Please disregard this post if you’re from anywhere near Louisiana; I apologize for other people’s ignorance. As for the rest of y’all, find the nearest Cajun restaurant, order some quality gumbo, and look for those green wheel-shaped things in the stew. That’s okra.
Okra is not just in gumbo (although that’s my favorite preparation of it). Okra is also found in Middle Eastern, Indian and West African cuisine, usually in stews, curries, and stir-fries. Breaded and deep-fried okra is considered a delicacy in the Southern United States. The vegetable is usually green, although some varieties are purple. When cooking okra, chefs either leave it whole (minus the stem of course) or cut it into pieces, with seeds intact (you can eat the seeds, but they don’t have much of a taste).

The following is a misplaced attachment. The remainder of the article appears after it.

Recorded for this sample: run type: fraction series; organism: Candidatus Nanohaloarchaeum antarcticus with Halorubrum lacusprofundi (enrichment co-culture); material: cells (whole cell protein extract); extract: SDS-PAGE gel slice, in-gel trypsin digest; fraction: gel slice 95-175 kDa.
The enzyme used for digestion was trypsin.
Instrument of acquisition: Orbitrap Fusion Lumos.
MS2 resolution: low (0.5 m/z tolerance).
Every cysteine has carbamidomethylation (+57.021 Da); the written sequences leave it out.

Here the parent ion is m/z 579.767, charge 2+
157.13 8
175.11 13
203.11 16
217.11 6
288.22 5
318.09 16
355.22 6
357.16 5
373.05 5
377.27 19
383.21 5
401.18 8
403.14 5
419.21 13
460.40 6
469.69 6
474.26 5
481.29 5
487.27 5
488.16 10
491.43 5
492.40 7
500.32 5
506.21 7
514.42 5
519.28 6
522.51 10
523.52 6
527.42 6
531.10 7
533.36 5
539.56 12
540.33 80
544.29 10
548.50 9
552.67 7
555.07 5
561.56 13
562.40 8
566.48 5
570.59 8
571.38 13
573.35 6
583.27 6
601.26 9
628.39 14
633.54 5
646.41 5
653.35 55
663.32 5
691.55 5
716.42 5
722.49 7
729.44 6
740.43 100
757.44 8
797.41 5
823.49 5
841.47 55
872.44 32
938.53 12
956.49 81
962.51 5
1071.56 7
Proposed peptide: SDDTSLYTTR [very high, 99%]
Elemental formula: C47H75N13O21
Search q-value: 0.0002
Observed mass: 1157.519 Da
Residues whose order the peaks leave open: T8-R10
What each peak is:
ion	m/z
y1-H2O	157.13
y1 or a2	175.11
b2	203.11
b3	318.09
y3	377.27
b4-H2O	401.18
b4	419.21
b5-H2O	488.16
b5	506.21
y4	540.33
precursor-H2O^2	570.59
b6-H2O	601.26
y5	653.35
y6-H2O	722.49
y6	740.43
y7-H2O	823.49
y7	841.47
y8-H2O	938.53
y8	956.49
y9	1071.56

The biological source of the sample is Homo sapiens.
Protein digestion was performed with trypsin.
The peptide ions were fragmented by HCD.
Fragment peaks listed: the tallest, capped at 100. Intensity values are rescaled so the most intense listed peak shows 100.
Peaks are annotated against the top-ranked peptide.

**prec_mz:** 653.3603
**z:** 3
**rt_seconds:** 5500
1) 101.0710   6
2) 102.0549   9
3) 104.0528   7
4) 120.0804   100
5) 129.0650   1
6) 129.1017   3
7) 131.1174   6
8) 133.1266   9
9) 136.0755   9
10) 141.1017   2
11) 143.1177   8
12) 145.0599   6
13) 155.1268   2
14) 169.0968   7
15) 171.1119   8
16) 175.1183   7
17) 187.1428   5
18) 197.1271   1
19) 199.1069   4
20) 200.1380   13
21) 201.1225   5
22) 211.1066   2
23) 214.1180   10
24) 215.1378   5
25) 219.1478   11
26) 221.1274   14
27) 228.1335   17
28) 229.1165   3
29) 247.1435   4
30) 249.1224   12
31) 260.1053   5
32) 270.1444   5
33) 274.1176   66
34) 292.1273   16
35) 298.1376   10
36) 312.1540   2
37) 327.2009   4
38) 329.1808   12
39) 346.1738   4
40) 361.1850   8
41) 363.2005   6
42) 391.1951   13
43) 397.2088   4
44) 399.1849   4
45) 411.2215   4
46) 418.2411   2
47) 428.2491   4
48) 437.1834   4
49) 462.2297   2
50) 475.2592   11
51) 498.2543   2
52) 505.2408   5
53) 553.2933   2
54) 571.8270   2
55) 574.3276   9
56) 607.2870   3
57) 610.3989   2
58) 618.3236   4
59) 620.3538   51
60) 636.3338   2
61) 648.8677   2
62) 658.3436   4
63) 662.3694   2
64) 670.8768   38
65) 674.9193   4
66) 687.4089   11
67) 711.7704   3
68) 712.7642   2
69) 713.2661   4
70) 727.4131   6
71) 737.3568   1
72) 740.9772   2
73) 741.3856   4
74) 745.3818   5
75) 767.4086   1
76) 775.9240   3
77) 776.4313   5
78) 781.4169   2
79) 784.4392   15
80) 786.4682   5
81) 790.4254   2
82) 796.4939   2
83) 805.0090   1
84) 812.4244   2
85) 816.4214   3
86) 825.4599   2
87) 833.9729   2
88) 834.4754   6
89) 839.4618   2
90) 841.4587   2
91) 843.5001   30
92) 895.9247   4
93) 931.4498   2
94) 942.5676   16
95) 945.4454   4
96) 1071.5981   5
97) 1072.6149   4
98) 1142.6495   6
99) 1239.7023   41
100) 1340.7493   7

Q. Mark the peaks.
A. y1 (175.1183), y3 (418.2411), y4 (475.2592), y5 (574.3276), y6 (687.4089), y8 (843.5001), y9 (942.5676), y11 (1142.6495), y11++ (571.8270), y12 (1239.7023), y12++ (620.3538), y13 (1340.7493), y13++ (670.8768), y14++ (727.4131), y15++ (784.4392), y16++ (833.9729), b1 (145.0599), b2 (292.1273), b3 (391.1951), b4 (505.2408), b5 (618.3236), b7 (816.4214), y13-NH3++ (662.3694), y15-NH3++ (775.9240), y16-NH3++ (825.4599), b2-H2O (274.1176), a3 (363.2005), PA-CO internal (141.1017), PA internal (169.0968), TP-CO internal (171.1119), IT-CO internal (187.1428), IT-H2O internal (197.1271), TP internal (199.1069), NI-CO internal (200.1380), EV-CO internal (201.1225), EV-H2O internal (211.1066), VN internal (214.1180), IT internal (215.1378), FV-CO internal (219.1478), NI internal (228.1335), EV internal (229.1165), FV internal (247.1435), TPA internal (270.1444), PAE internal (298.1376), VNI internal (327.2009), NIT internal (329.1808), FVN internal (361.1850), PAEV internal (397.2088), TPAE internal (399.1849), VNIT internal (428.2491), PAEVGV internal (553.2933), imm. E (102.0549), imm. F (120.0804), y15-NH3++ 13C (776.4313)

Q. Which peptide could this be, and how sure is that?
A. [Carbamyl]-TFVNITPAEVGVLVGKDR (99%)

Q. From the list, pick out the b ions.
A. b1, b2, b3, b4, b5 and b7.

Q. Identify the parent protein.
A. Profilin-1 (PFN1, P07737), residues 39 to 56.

People tend to identify okra by its slimy consistency when cooked, although some prefer to minimize the slime factor by reducing cooking time or cooking the whole pod (rather than cut it up in pieces). Whichever may you try it, okra will provide a healthy, unique addition to your next soup or stew.